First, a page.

Mindfulness: A Leadership Skill?


Is mindfulness becoming a leadership skill?  There has been significant research devoted the benefits of mindfulness practices related to health and wellness. Numerous large organizations have taken these benefits seriously and brought mindfulness to the workplace; Aetna, Google, Intel, General Mills are a few leading companies that have offered programs about mindfulness.

Stuart Levine of Credit Union Times, writes:

Mindfulness is a must-have for effective leadership. Published research from graduate business school INSEAD reported better communication skills, more appropriate reactions to stress and improved innovative thinking through mindfulness practice. Effective leaders are keenly aware of how their mindsets, emotional states and actions affect team members. They are able to control their behaviors and suppress automatic responses. Mindful decision makers take time to observe, not falling prey to assumptions which can be misleading and are able to consider various options. The cognitive benefits of being present supports a more effective decision-making process.

What are your thoughts about mindfulness and its impact on business? Do you work for a company with a mindfulness program?

Gather Tips and ToolsSeeds of Civility is a blog that is created by The Wallace Centers of Iowa.  We gather tips and tools about leading (and developing emerging leaders) with civility.

Leading with Civility: Listening Well Assessment

Graphic of Listen WellWhy does listening well matter?

In a recent post, 4 Tips for Developing Millennial Leaders Now, it was noted that emerging leaders want to improve the way they communicate, build relationships, and develop others.

Listening is an essential communication skill that all the other leadership and civility practices depend  upon. Listening well is a series of four small actions that matter when it comes to creating a respectful workplace. These small actions include:

1. Making eye contact with the other person.

2.  Getting down the basic details of what the other person is saying.

3.  Asking questions to gain a deeper insight into what the other person is saying.

4.  Checking with the person to see if  the meaning is understood.

Graphic of 4 Components of Listening

A great way to support emerging leaders to develop these skills is to model them. Here are a few questions to assist you in assessing  how  well you listen.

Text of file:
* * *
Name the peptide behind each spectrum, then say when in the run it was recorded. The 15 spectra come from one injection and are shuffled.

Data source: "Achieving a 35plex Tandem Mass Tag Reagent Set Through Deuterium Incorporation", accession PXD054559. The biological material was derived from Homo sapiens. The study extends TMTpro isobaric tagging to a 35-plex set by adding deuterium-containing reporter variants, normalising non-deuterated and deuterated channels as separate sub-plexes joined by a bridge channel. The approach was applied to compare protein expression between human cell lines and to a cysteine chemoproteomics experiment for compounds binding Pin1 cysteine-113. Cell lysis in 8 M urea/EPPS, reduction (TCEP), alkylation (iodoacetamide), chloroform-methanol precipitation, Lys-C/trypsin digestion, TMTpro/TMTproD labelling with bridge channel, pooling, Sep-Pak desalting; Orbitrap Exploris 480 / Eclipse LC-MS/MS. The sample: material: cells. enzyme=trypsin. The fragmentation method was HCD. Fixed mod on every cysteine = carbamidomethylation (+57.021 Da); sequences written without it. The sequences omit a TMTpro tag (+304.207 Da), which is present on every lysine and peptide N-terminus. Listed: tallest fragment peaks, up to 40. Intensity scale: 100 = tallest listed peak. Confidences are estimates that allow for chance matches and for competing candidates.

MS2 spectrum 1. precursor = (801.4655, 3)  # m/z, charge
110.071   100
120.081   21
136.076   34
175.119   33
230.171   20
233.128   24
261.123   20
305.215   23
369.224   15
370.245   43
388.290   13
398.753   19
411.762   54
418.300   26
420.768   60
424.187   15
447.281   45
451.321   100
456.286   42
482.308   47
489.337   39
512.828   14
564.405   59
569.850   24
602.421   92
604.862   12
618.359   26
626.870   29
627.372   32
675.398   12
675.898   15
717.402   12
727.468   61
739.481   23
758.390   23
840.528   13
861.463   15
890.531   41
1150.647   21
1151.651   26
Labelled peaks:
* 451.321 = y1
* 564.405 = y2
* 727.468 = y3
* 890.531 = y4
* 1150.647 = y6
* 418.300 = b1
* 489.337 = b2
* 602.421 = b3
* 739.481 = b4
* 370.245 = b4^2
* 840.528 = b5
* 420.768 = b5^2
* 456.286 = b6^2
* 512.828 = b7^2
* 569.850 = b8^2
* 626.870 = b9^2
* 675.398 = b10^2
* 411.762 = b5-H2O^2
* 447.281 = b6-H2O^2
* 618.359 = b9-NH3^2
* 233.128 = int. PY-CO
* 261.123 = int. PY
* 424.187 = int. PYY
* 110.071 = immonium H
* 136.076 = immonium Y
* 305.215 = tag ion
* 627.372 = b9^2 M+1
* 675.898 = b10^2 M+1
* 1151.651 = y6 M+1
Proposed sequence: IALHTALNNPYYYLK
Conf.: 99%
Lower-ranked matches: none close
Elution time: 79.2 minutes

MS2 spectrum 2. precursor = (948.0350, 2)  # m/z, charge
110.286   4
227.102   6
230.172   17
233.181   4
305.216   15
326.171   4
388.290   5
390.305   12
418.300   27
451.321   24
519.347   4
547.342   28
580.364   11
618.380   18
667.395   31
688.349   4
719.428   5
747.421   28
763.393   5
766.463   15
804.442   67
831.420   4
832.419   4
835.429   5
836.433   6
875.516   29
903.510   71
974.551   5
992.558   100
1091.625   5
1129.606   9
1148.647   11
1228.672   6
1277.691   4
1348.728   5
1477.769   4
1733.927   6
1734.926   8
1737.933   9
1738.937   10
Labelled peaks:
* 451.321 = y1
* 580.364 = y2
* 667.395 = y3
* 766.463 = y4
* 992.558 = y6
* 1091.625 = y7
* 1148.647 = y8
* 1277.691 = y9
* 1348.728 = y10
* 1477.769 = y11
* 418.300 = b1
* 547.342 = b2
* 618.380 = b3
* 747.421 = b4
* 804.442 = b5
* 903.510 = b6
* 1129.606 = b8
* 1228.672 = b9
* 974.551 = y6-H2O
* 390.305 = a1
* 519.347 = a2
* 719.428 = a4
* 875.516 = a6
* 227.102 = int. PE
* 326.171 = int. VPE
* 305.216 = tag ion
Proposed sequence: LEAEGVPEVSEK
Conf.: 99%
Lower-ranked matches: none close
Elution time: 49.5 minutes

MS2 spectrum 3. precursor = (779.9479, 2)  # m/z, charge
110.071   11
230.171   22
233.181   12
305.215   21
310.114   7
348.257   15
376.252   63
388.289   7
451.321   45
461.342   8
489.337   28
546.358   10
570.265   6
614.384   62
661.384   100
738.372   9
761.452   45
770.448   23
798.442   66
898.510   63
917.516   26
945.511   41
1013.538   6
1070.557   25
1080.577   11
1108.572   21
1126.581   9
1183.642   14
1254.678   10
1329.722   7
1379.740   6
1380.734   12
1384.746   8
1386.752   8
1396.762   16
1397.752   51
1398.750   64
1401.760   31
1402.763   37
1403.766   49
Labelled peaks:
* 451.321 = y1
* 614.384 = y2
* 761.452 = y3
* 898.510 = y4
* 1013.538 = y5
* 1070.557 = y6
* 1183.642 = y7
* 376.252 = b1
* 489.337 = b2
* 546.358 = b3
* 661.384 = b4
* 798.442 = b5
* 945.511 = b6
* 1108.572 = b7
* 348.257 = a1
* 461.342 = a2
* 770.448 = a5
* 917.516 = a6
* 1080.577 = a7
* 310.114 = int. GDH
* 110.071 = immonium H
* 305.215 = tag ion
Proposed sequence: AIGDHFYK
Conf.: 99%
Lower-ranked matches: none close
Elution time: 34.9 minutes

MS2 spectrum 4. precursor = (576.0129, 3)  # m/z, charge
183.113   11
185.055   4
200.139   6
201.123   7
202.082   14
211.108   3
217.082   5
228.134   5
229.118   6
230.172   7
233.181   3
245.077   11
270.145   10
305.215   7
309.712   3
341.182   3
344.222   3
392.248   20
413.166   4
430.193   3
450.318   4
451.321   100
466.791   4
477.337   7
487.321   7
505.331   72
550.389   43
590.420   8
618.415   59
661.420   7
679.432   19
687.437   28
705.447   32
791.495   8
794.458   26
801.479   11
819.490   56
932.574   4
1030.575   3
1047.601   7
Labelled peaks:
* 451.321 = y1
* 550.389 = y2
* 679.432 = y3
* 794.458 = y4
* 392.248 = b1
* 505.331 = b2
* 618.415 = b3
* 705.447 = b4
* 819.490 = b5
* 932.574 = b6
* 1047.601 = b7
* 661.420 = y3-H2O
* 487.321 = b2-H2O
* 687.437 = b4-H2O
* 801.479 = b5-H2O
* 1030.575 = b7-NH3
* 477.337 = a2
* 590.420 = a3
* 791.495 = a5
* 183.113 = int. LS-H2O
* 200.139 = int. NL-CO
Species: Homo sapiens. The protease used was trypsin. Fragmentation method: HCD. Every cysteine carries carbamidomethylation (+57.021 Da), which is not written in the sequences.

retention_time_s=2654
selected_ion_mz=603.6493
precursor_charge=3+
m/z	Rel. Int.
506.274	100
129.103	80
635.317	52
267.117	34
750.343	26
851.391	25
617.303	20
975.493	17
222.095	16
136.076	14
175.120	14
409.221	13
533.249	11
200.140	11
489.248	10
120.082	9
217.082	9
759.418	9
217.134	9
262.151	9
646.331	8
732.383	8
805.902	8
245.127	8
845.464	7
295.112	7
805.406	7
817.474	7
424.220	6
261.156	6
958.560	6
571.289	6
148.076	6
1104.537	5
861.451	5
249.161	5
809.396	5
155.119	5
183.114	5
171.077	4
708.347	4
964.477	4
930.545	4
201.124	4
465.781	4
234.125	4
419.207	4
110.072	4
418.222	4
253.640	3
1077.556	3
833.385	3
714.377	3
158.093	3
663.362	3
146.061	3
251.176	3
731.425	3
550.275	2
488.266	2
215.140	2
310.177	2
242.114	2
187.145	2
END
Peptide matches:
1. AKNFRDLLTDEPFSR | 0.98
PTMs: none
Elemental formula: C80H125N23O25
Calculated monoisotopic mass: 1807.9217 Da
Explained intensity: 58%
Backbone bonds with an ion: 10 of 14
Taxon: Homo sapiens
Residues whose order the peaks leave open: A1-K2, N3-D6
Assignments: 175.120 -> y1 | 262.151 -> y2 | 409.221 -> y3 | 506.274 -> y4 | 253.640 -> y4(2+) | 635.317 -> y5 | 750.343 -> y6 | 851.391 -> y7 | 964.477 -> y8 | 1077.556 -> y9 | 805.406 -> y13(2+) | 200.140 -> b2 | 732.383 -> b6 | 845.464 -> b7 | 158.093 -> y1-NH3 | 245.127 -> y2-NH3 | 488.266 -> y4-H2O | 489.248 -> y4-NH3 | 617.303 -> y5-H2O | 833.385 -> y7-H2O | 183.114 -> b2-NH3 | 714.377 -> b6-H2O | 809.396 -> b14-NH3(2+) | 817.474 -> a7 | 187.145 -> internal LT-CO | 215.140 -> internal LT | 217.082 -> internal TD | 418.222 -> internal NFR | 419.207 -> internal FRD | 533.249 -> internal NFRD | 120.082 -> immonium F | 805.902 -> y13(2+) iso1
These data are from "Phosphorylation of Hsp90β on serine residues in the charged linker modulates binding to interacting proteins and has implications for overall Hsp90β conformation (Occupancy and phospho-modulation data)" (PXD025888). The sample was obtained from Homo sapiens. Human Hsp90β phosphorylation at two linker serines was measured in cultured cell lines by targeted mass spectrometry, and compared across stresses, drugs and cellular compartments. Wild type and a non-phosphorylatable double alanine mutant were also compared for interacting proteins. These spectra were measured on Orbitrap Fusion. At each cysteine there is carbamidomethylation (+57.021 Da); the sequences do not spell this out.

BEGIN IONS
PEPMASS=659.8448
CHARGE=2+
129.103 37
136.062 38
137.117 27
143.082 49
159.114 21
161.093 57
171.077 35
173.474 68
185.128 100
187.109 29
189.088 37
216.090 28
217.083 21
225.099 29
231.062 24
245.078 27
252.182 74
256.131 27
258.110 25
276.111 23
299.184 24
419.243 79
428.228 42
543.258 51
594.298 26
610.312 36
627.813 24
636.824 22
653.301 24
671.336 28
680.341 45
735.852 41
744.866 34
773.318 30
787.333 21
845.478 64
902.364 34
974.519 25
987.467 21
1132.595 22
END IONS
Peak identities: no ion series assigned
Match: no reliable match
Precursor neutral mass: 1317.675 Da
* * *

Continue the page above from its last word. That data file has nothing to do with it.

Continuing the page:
Self-Assessment  (Rate yourself as never, sometimes, or almost always)

  • Do I make eye contact when someone is speaking?

  • Do I listen for details?

  • Do I ask questions that help the person explain the purpose of their communication?

  • Do I summarize what I heard and check for understanding?

Next Steps

If you almost always take these small actions, you are modeling strong listening skills.  A good next step to helping to develop an emerging leader would be to share this assessment with the person you are developing.  They will determine where they need more awareness and practice and you can give them support and feedback.

If you sometimes take these small actions, you can improve with awareness.  A way to motivate yourself is to imagine a more respectful workplace by consistently modeling the skill of listening well.

If you rated yourself as never, perhaps you really don’t want a more respectful workplace because you feel that this type of workplace would be less effective.  A point of clarification is a reminder that skilled behaviors like speaking up are important for an effective workplace.  Listening well is the complement to speaking up.  Both skills need to be present.  People who listen well naturally may not be skilled at speaking up.  People who speak up naturally may not be skilled in listening.

We are curious to know about your experience with communication skills.  What great resources are available?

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The Seeds of Civility is a blog that is created by The Wallace Centers of Iowa.  Here we gather tips for leading (and developing emerging leaders) with civility.

Curiosity & the Power of Possibility

TabbyOn February 18th The Wallace Centers of Iowa hosted leadership expert Tabby Hinderaker the Purposeful Growth Coach to share insights about coaching.  Those who attended enjoyed an amazing lunch prepared by our own Chef Katie.

After the meal, participants experienced what it is like to ask questions that support another person’s learning. Alternatively, participants had a chance to experience being coached. Participants commented:

 “I was nervous about asking the right question, however being more aware of the other person made it easier”

“I was surprised by new insights.”

“I can see why coaching is powerful.”

“The way the person framed the questions helped me see my goal in a new way.”

The idea of coaching people to develop emerging leaders is relevant to the needs of the workplace. In a recent post, 4-Tips for Developing Millennial Leaders Now! we reported that according the Bureau of Labor and Statistics, the 18-33 year old generation became the largest in the workforce and will grow by 30% in the next 5 years. A coaching mindset is the key to all four tips highlighted in that post.

Join us for the next Leadership and Civility Lunch which will include thoughts from leadership expert Kevin Pokorny.

Gather 510 px squareThe Seeds of Civility is a blog that is created by The Wallace Centers of Iowa.  Here we gather tips and tools for leading with civility.